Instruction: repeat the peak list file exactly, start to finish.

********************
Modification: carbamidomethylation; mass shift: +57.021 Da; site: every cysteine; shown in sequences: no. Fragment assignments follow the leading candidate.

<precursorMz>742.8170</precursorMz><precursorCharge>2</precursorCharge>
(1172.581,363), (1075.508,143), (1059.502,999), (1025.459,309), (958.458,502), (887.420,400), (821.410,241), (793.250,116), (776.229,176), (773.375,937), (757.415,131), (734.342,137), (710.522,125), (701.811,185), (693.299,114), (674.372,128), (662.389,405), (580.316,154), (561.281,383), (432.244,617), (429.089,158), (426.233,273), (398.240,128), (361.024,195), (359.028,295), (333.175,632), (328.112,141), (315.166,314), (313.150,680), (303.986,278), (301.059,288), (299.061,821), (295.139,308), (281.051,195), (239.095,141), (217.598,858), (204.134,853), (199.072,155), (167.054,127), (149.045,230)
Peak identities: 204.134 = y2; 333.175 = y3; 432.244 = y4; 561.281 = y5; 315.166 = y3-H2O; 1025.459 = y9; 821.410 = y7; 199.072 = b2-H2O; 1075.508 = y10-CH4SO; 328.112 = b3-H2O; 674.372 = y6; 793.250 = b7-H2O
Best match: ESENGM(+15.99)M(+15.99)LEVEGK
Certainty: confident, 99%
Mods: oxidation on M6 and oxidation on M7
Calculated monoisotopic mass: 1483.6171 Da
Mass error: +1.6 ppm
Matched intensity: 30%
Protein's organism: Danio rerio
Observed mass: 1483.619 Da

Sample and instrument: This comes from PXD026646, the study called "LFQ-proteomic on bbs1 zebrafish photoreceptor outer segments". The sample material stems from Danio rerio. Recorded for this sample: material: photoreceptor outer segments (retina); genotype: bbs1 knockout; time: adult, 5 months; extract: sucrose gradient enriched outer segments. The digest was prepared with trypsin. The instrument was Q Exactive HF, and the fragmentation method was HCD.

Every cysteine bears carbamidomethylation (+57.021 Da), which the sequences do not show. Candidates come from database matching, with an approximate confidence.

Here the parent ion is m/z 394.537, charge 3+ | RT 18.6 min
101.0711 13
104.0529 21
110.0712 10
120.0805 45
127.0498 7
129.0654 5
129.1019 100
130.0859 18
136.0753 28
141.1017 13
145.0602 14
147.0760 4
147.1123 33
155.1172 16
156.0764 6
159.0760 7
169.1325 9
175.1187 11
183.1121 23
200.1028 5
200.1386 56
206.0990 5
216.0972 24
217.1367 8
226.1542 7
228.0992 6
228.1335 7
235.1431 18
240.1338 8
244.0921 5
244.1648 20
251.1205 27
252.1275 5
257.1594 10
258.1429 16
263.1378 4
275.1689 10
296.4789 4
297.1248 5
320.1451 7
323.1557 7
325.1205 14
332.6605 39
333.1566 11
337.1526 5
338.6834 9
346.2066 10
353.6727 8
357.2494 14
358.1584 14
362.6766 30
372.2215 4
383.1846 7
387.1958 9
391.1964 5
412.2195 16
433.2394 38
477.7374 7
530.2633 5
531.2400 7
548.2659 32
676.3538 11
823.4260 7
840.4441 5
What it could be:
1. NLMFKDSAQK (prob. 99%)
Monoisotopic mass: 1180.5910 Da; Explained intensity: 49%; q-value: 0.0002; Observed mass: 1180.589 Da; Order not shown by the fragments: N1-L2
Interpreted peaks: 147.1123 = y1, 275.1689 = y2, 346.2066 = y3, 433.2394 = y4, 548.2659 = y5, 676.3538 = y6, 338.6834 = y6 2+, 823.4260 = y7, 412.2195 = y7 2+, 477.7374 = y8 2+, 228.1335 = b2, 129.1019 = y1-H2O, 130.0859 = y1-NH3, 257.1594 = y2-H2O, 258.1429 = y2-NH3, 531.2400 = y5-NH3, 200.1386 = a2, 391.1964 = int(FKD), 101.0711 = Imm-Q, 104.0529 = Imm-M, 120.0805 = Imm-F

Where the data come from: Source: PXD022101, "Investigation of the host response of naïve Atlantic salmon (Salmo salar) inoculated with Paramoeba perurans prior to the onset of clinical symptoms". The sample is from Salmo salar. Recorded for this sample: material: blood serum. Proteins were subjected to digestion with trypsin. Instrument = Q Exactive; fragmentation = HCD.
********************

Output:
Modification: carbamidomethylation; mass shift: +57.021 Da; site: every cysteine; shown in sequences: no. Fragment assignments follow the leading candidate.

<precursorMz>742.8170</precursorMz><precursorCharge>2</precursorCharge>
(1172.581,363), (1075.508,143), (1059.502,999), (1025.459,309), (958.458,502), (887.420,400), (821.410,241), (793.250,116), (776.229,176), (773.375,937), (757.415,131), (734.342,137), (710.522,125), (701.811,185), (693.299,114), (674.372,128), (662.389,405), (580.316,154), (561.281,383), (432.244,617), (429.089,158), (426.233,273), (398.240,128), (361.024,195), (359.028,295), (333.175,632), (328.112,141), (315.166,314), (313.150,680), (303.986,278), (301.059,288), (299.061,821), (295.139,308), (281.051,195), (239.095,141), (217.598,858), (204.134,853), (199.072,155), (167.054,127), (149.045,230)
Peak identities: 204.134 = y2; 333.175 = y3; 432.244 = y4; 561.281 = y5; 315.166 = y3-H2O; 1025.459 = y9; 821.410 = y7; 199.072 = b2-H2O; 1075.508 = y10-CH4SO; 328.112 = b3-H2O; 674.372 = y6; 793.250 = b7-H2O
Best match: ESENGM(+15.99)M(+15.99)LEVEGK
Certainty: confident, 99%
Mods: oxidation on M6 and oxidation on M7
Calculated monoisotopic mass: 1483.6171 Da
Mass error: +1.6 ppm
Matched intensity: 30%
Protein's organism: Danio rerio
Observed mass: 1483.619 Da

Sample and instrument: This comes from PXD026646, the study called "LFQ-proteomic on bbs1 zebrafish photoreceptor outer segments". The sample material stems from Danio rerio. Recorded for this sample: material: photoreceptor outer segments (retina); genotype: bbs1 knockout; time: adult, 5 months; extract: sucrose gradient enriched outer segments. The digest was prepared with trypsin. The instrument was Q Exactive HF, and the fragmentation method was HCD.

Every cysteine bears carbamidomethylation (+57.021 Da), which the sequences do not show. Candidates come from database matching, with an approximate confidence.

Here the parent ion is m/z 394.537, charge 3+ | RT 18.6 min
101.0711 13
104.0529 21
110.0712 10
120.0805 45
127.0498 7
129.0654 5
129.1019 100
130.0859 18
136.0753 28
141.1017 13
145.0602 14
147.0760 4
147.1123 33
155.1172 16
156.0764 6
159.0760 7
169.1325 9
175.1187 11
183.1121 23
200.1028 5
200.1386 56
206.0990 5
216.0972 24
217.1367 8
226.1542 7
228.0992 6
228.1335 7
235.1431 18
240.1338 8
244.0921 5
244.1648 20
251.1205 27
252.1275 5
257.1594 10
258.1429 16
263.1378 4
275.1689 10
296.4789 4
297.1248 5
320.1451 7
323.1557 7
325.1205 14
332.6605 39
333.1566 11
337.1526 5
338.6834 9
346.2066 10
353.6727 8
357.2494 14
358.1584 14
362.6766 30
372.2215 4
383.1846 7
387.1958 9
391.1964 5
412.2195 16
433.2394 38
477.7374 7
530.2633 5
531.2400 7
548.2659 32
676.3538 11
823.4260 7
840.4441 5
What it could be:
1. NLMFKDSAQK (prob. 99%)
Monoisotopic mass: 1180.5910 Da; Explained intensity: 49%; q-value: 0.0002; Observed mass: 1180.589 Da; Order not shown by the fragments: N1-L2
Interpreted peaks: 147.1123 = y1, 275.1689 = y2, 346.2066 = y3, 433.2394 = y4, 548.2659 = y5, 676.3538 = y6, 338.6834 = y6 2+, 823.4260 = y7, 412.2195 = y7 2+, 477.7374 = y8 2+, 228.1335 = b2, 129.1019 = y1-H2O, 130.0859 = y1-NH3, 257.1594 = y2-H2O, 258.1429 = y2-NH3, 531.2400 = y5-NH3, 200.1386 = a2, 391.1964 = int(FKD), 101.0711 = Imm-Q, 104.0529 = Imm-M, 120.0805 = Imm-F

Where the data come from: Source: PXD022101, "Investigation of the host response of naïve Atlantic salmon (Salmo salar) inoculated with Paramoeba perurans prior to the onset of clinical symptoms". The sample is from Salmo salar. Recorded for this sample: material: blood serum. Proteins were subjected to digestion with trypsin. Instrument = Q Exactive; fragmentation = HCD.